Rice Energy (NYSE:RICE) on Monday announced that it signed a definitive agreement to acquire roughly 22,000 net acres in Pennsylvania's Marcellus shale from Chesapeake Energy (NYSE:CHK) for approximately $336 million. Let's take a closer look at the deal and why it looks to be positive for both companies.
Rice to buy Chesapeake's Marcellus acreage
The transaction, expected to close in August, includes the purchase of roughly 22,000 net acres and 12 developed Marcellus wells in western Greene County, Pennsylvania. Current net production from seven of the wells is roughly 20 MMcf/d, while the other five wells are in various stages of development.
Rice expects to fund the acquisition through a combination of cash on hand, borrowings under its revolving credit facility, and potentially through the equity capital markets. The company says it's on track to achieve its goal of organically adding 30,000 net leasehold acres this year.
What it means for Rice
From Rice's perspective, the deal will significantly increase its high-quality drilling inventory in the Marcellus, one of its core assets that it has been developing since 2009. Once the transaction closes, it will boost Rice's net acreage position in the Marcellus by nearly 25% and its inventory of net risked Marcellus locations by almost 50%, representing an additional seven years of drilling inventory.
Rice, which went public earlier this year, has a concentrated portfolio focused on the Marcellus, where it held 44,000 net acres as of the end of March 2014, and Ohio's Utica Shale, where it held 46,700 net acres. Thanks to strong performance in these plays, the company's first-quarter net production surged 135% year-over-year to 209 MMcf/d, while EBITDAX jumped 65% year over year to $64.8 million.
In addition to strong production growth, Rice's returns are highly competitive. At a wellhead NYMEX gas price of $4.50 per MMBtu, its dry Utica wells earn an unhedged internal rate of return (IRR) of 108%, while its wet Utica wells earn an unhedged IRR of 160% and its Marcellus wells an unhedged IRR of 162%. With such exceptional returns, it's no wonder that Rice is so eager to expand its inventory.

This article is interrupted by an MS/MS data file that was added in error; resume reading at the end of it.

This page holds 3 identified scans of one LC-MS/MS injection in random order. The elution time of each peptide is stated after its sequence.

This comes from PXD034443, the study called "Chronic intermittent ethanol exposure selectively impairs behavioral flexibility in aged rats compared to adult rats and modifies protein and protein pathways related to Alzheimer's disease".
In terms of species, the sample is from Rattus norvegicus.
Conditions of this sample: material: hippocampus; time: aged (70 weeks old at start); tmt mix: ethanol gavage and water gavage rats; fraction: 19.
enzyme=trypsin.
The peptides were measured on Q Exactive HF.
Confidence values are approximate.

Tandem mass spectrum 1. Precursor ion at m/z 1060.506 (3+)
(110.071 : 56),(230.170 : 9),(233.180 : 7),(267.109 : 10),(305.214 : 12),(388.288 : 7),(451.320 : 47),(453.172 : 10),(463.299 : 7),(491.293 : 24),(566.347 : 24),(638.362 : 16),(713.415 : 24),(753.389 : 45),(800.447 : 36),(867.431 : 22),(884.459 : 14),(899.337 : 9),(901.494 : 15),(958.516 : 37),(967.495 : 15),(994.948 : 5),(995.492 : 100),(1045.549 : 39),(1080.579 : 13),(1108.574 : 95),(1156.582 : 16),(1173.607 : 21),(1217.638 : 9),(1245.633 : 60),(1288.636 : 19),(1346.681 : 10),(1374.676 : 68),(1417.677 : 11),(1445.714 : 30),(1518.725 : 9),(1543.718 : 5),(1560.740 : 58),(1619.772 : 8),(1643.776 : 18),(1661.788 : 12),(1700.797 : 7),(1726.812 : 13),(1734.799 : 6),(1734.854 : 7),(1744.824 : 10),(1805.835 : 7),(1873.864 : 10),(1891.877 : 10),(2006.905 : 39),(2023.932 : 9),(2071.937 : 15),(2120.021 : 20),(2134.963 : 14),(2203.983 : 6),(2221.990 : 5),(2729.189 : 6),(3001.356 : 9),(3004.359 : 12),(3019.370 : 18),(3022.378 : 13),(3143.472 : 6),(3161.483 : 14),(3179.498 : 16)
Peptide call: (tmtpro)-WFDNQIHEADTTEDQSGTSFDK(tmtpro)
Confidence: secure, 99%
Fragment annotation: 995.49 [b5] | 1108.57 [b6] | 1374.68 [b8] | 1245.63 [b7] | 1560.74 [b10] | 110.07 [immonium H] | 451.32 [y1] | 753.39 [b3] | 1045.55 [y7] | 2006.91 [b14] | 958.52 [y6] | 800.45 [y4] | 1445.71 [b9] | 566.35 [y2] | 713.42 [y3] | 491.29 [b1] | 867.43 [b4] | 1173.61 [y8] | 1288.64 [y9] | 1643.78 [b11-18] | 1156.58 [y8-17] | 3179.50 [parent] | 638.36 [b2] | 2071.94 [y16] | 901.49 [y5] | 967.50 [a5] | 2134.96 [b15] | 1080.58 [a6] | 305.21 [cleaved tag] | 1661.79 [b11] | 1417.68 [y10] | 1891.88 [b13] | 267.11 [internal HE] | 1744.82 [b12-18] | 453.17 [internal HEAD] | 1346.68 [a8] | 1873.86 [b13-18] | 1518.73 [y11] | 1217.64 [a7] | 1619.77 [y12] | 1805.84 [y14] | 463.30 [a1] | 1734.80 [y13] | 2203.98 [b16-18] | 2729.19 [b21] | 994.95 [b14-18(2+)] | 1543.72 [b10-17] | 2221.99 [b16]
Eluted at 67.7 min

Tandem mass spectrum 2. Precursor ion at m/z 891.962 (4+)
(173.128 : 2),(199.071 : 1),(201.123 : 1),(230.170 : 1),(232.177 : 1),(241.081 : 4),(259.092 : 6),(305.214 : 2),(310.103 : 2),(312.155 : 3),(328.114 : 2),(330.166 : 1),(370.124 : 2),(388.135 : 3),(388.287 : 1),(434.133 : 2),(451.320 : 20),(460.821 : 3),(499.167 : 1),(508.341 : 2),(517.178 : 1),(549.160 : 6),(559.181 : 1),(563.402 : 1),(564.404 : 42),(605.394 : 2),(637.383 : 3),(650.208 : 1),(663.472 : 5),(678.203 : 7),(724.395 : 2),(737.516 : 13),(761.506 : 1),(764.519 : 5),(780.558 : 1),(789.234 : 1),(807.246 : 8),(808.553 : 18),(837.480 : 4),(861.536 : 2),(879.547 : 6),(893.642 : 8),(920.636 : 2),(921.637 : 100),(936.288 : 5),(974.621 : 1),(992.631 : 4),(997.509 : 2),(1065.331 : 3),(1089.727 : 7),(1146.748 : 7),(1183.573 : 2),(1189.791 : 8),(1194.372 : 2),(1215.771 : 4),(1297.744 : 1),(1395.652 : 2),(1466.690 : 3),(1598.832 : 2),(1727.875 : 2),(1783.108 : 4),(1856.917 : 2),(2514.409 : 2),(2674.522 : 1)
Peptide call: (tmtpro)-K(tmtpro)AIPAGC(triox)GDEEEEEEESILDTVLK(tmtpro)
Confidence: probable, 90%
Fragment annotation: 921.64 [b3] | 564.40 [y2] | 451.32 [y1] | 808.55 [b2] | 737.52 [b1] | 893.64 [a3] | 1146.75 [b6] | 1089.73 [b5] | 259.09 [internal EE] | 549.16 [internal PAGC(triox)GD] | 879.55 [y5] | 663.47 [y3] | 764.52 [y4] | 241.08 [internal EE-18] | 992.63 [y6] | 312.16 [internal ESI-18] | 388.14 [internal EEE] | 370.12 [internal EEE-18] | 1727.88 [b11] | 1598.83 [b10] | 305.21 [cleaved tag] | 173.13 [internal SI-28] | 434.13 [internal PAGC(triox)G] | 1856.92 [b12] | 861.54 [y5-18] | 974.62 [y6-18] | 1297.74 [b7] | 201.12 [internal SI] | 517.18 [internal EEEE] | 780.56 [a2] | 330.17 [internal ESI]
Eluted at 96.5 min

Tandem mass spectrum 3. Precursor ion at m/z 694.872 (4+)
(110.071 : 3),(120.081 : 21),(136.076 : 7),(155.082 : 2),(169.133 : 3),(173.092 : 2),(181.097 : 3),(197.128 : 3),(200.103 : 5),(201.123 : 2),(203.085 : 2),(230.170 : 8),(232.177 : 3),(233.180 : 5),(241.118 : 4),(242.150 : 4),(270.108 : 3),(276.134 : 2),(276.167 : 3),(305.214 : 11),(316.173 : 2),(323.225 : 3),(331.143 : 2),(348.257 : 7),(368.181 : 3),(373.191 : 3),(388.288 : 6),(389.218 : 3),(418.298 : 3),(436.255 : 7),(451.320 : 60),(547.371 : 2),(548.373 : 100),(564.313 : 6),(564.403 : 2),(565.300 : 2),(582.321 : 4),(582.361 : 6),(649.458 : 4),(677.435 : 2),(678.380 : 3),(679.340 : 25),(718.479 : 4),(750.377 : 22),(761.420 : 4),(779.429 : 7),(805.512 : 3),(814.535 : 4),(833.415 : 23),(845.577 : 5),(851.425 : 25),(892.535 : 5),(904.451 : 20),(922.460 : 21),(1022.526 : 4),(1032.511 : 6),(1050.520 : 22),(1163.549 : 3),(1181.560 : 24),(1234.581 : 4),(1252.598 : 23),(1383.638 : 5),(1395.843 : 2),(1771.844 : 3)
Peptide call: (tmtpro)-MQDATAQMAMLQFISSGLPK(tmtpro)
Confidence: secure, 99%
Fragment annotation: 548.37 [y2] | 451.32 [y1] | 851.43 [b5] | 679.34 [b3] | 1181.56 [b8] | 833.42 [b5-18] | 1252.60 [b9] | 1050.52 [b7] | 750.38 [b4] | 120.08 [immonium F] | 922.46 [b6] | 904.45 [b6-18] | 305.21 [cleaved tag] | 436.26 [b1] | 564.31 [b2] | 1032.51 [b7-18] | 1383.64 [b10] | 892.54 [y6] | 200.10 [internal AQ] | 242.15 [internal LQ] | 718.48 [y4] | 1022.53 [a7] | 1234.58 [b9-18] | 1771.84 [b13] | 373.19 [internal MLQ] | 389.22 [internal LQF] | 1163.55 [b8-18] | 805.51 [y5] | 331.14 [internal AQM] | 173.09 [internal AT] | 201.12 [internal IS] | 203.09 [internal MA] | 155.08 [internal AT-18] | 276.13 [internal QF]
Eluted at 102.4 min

What it means for Chesapeake
The deal should also be an incremental positive for Chesapeake as it highlights the company's strong progress with its asset sale strategy. The proceeds from the sale will allow the company to further delever its balance sheet, improve its credit metrics, and focus more fully on its most profitable opportunities in south Texas' oil-rich Eagle Ford shale and Ohio's liquids-rich Utica shale.
In combination with the recently completed spin-off of its oilfield services business into Seventy Seven Energy (NASDAQOTH:SSEIQ), which debuted on the New York Stock Exchange this month, and other recent and planned sales, Chesapeake should be able to greatly reduce its debt and improve its liquidity position.
Overall, the company expects to raise more than $4 billion in asset sale proceeds this year, which will allow it to slash debt by nearly $3 billion, reduce its interest expense and dividend payments by about $70 million, and eliminate $200 million from its projected 2014 capital expenditures.
Meanwhile, sales of producing properties are expected to reduce its 2014 production by about 2% and its operating cash flow by about $250 million. In other words, Chesapeake's asset sales should significantly improve liquidity, reduce leverage, and position the company for a brighter future, while having a relatively small impact on its near-term performance.
Buying Chesapeake's acreage should prove to be a good move for Rice Energy, since it provides the company with additional low-risk, high-return drilling locations in the Marcellus shale that should support continued growth. The transaction should also be good for Chesapeake since it will allow for further debt reduction and an improvement in liquidity, giving it the financial flexibility to focus on its most profitable liquids-rich opportunities.
Arjun Sreekumar owns shares of Chesapeake Energy. The Motley Fool has no position in any of the stocks mentioned. Try any of our Foolish newsletter services free for 30 days. We Fools may not all hold the same opinions, but we all believe that considering a diverse range of insights makes us better investors. The Motley Fool has a disclosure policy.